[N.B.: The Philippines has more than 100 dialects. I can understand some of the languages spoken in certain regions, but I'm by no means fluent. In Guimaras, they speak Ilonggo, a caressing-sounding language. I can follow an Ilonggo conversation, but I can't speak it.]
The man Marnie spoke to informed us that there was no coffee to be bought in the immediate vicinity. So, since we couldn't buy any, we experienced an even better thing: we were given some. Well, we could've had as much as we wanted, but we didn't abuse their hospitality.
This man brought us to his household, introduced us to his family, and bade us to sit down. A minute later, his wife brought our coffee -- and breakfast besides. Complete strangers breaking bread with other strangers in the early morning, bathed in the new light and the sunshine of provincial camaraderie and hospitality -- with nothing expected in return from us. Man, what grace and dignity these simple folks imparted. Contrast that with the behavior of many city folk. Never mind their money, their educational achievements, their social status. Many times the "haves" are boorish and uncouth compared to the have-nots. If the "haves" lose their money, with which they believe they achieve better status than others, what happens? The poor folk in the provinces have nothing by way of material possessions. Their existence isn't measured in a major way by the size of their bank accounts. Their hospitality and goodwill aren't dependent on market fluctuations or the strength of the dollar. Many of us can learn a lesson or two from them. That a person needn't be rich to make a stranger feel welcome and at ease, that maybe a sense of humor, sincere interest, manners, and a listening ear go a long, long way -- and make a more memorable impression at that.
New things can be daunting sometimes. What I perceive to be a mountain is but a molehill to some other people. In the event I want to climb that "mountain" (which in Guimaras was actually just a hellishly big rock) it's most reassuring to know that I have people around me who support me and are cheering for me all the way.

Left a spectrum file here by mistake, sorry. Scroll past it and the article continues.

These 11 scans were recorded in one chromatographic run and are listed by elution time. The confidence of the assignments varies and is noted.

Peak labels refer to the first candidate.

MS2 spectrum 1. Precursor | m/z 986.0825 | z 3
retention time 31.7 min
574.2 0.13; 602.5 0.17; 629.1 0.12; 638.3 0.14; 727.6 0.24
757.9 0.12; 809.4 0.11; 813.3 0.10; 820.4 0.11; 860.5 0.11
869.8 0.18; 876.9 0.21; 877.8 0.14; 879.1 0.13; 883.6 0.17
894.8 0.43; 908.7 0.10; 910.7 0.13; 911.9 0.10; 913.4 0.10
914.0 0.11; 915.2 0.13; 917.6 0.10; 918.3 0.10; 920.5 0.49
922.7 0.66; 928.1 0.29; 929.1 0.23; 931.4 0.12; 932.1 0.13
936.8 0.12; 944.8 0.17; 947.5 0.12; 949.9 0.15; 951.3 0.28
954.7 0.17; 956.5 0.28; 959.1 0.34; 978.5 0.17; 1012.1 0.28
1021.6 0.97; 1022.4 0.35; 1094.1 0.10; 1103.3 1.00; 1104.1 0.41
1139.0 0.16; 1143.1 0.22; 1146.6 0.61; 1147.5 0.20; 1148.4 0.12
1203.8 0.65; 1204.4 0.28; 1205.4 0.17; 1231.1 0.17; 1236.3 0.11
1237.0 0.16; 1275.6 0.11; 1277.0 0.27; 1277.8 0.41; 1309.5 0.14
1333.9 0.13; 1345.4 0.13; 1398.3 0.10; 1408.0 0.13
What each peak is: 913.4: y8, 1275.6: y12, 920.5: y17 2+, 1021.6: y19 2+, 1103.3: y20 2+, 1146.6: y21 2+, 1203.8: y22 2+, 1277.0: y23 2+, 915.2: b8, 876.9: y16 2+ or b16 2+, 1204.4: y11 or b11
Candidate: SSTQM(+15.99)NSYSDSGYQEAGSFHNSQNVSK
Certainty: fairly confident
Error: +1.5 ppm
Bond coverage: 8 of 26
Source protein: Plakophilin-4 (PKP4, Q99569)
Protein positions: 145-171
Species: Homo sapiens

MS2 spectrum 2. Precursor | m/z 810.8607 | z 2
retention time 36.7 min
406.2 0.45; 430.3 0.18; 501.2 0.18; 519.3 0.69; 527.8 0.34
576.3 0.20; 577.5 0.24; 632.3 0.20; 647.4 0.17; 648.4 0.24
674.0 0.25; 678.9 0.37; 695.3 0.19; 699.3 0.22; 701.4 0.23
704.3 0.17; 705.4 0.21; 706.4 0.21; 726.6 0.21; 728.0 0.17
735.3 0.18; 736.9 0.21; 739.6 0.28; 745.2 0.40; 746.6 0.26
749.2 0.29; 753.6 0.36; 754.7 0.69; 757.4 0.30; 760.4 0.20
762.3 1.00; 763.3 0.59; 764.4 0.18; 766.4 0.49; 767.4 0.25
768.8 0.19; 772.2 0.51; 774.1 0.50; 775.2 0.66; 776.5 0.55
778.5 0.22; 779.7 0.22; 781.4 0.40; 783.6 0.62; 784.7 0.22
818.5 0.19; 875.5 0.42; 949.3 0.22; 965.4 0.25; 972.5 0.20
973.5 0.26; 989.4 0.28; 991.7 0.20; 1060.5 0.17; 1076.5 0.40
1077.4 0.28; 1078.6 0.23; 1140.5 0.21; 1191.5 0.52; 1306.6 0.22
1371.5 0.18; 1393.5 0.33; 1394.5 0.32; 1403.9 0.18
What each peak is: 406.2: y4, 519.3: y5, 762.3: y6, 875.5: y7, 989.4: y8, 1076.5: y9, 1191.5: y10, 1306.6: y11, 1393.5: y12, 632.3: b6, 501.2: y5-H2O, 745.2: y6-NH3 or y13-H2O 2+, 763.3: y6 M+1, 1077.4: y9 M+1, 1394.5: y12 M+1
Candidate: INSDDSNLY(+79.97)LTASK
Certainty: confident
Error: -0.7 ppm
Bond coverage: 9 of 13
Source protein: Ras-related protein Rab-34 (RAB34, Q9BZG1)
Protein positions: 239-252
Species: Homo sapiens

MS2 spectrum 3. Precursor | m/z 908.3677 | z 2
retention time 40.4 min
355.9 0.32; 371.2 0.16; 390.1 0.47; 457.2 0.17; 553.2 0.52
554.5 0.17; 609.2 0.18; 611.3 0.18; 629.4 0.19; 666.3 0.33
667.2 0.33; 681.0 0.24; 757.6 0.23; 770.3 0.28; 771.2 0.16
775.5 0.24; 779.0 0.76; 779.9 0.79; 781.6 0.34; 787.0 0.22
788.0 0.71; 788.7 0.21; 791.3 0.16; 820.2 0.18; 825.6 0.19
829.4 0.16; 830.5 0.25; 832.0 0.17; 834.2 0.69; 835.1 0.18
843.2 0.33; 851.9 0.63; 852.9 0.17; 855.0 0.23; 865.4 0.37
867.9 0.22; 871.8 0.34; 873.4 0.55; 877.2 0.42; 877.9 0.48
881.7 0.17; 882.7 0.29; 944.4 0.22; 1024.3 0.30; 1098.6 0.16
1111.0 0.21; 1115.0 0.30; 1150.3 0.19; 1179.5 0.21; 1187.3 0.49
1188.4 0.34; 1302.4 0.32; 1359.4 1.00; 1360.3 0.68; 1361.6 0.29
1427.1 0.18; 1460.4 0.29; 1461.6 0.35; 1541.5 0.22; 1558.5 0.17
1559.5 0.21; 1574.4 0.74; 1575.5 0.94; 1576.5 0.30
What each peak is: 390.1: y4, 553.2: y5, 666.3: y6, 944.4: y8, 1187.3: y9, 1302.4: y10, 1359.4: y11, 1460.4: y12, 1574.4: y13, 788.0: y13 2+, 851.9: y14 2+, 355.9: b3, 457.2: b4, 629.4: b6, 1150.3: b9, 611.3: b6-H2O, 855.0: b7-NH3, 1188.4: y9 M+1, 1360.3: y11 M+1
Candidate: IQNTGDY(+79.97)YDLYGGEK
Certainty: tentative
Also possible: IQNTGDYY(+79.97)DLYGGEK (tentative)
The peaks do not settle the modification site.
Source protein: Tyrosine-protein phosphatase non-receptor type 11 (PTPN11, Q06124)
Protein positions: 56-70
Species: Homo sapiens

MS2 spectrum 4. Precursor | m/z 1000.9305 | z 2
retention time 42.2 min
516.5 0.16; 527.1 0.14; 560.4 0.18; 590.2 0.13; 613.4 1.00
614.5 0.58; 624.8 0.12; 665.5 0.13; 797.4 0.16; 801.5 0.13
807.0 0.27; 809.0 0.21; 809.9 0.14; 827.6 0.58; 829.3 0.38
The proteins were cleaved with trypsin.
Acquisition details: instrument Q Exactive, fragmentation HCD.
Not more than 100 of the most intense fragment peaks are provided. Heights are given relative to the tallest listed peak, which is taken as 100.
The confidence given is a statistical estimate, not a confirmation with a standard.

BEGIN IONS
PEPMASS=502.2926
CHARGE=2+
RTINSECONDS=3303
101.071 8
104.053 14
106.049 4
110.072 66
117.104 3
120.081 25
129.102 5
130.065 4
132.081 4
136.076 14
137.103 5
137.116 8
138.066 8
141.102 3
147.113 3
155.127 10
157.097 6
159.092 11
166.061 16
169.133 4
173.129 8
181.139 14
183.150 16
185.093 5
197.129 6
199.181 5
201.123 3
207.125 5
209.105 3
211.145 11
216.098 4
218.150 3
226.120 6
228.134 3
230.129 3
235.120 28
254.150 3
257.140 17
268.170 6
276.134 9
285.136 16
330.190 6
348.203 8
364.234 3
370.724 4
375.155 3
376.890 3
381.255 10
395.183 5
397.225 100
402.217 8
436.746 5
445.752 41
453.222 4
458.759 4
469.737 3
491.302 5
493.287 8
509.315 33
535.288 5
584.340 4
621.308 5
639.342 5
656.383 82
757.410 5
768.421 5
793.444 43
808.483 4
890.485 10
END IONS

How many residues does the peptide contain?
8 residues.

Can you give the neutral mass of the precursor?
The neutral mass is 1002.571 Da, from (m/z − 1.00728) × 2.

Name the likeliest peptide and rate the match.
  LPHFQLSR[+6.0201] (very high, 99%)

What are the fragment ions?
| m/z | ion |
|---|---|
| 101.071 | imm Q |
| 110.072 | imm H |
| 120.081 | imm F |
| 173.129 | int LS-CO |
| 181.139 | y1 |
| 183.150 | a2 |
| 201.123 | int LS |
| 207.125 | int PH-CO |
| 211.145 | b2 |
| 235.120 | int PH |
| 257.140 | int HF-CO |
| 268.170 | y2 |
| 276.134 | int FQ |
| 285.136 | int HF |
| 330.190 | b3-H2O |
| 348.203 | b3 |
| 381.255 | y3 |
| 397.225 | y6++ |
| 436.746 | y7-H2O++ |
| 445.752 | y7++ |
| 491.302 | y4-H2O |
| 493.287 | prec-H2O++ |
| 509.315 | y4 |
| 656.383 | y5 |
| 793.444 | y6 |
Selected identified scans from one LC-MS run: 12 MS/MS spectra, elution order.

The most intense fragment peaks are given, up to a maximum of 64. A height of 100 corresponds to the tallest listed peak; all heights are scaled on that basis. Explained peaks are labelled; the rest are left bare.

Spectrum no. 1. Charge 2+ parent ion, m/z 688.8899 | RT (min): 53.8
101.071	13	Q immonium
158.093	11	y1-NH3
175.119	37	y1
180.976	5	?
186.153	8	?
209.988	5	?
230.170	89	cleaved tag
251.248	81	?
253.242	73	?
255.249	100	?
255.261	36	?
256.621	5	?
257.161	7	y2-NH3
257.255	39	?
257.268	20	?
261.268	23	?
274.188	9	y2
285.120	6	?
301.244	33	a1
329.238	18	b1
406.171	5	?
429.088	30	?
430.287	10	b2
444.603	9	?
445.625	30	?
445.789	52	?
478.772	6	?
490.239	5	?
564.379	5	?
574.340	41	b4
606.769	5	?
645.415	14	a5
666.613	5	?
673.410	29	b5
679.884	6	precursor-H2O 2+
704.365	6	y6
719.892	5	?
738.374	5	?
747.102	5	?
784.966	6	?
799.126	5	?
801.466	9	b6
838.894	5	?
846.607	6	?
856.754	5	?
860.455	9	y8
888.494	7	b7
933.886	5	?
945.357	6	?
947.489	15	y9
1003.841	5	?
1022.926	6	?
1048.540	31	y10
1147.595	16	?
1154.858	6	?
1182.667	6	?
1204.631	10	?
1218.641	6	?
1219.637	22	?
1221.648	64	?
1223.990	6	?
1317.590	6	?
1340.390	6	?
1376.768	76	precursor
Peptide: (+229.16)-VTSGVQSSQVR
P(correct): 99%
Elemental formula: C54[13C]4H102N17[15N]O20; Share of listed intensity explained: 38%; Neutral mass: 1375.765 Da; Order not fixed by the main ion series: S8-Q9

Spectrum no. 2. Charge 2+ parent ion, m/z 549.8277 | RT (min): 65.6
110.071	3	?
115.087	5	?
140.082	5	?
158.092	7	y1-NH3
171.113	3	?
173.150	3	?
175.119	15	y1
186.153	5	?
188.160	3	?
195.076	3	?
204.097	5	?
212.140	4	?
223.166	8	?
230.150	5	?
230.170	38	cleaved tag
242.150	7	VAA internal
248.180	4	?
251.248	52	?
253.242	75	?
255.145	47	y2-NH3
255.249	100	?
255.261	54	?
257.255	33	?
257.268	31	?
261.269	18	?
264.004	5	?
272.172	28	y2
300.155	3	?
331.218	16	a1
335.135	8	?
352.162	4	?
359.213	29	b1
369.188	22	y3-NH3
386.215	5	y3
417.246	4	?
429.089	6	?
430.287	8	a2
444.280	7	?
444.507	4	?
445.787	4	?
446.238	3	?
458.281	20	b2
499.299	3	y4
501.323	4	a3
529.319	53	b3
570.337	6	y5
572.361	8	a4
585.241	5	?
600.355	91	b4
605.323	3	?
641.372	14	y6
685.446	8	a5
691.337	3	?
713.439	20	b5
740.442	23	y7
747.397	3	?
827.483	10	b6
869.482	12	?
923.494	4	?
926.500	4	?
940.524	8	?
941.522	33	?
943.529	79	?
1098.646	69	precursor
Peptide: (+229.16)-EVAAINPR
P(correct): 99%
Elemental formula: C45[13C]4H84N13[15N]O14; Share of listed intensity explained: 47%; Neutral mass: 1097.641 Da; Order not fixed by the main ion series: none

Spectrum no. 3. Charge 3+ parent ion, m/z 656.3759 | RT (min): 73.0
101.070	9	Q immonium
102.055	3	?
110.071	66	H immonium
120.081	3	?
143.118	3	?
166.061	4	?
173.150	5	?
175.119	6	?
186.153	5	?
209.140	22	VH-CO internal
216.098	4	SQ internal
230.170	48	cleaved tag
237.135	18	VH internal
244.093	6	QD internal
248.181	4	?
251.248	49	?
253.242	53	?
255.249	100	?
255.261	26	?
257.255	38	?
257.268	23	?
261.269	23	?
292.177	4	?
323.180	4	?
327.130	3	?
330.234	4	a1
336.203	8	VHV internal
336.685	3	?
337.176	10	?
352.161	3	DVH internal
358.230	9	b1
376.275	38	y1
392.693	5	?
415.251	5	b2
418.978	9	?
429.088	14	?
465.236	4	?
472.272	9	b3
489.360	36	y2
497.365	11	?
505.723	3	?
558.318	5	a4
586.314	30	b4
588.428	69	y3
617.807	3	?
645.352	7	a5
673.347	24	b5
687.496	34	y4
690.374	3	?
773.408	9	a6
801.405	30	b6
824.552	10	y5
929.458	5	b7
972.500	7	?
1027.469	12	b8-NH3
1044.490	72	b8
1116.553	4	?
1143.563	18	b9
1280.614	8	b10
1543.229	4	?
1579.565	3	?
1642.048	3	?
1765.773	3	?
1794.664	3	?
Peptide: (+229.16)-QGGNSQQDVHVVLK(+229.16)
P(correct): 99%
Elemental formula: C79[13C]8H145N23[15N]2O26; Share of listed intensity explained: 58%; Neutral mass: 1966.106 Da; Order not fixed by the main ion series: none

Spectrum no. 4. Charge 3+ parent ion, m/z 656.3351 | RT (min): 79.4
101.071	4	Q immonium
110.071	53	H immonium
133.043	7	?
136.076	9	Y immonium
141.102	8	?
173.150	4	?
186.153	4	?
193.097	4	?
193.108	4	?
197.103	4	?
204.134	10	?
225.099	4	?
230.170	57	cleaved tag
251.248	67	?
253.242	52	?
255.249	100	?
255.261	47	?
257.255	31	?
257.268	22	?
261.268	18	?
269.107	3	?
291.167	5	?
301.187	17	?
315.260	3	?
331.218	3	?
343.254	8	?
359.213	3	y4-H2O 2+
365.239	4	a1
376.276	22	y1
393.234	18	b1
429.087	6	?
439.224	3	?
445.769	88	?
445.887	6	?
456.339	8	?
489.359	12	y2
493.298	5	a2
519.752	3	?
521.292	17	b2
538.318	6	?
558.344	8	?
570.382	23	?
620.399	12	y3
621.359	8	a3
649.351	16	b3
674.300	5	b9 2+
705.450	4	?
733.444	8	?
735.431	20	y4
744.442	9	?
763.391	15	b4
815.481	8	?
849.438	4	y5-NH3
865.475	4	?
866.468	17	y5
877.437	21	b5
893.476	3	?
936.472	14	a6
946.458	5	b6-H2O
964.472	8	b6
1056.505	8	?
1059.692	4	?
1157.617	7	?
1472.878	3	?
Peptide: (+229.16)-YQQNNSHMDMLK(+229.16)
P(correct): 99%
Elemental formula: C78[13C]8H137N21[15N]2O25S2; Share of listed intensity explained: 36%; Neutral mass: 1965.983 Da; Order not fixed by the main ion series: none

Sometimes I can't help but look with envy at how people seem to do certain things with a minimum of effort (my friend Marnie, for instance, navigated the rocks and ravines with the surefootedness of a mountain goat without breaking a sweat, while my city bones went through hell to try to do what she was doing). The road to my dreams may be hard, steep and uncertain. Sometimes I'm unsure about my foothold (getting to the top of that rock in that part of the beach entailed climbing up and down some sheer rock faces) but getting advice about where I should place my feet was helpful -- even when I ultimately decided just where I should step and which outcropping I should hold on to. It's just like many other aspects of life in a way: people can give you advice, but ultimately you're the one to decide the steps you'll take. And no one will be happier for you when you reach the spot you want to go to. It's either they'll be waiting there for you or cheering you endlessly on (although sometimes it may seem they're not).
These people aren't afraid to step back and let you move and grow on your own. They cheer you on, help you in every which way possible to enable you where you want/need to go, accepting of the fact that at the end of the day you're ultimately the only one who calls the shots. All they can do is lend you their support, their laughter/tears, their sympathy, their encouragement, silently providing a feeling of comfort in times of peril (like when the vehicle you're riding up a steep hill stalls and you're rolling towards a cliff, murmuring (calmly) in your mind "Fuck, I'm about to die" -- or something like that).
So, thank you. You know who you are. I appreciate your help, support, encouragement, and laughter (and your awesome good looks) more than words could ever say.
[As expected, my thighs and calves hurt something awful the morning after the climb]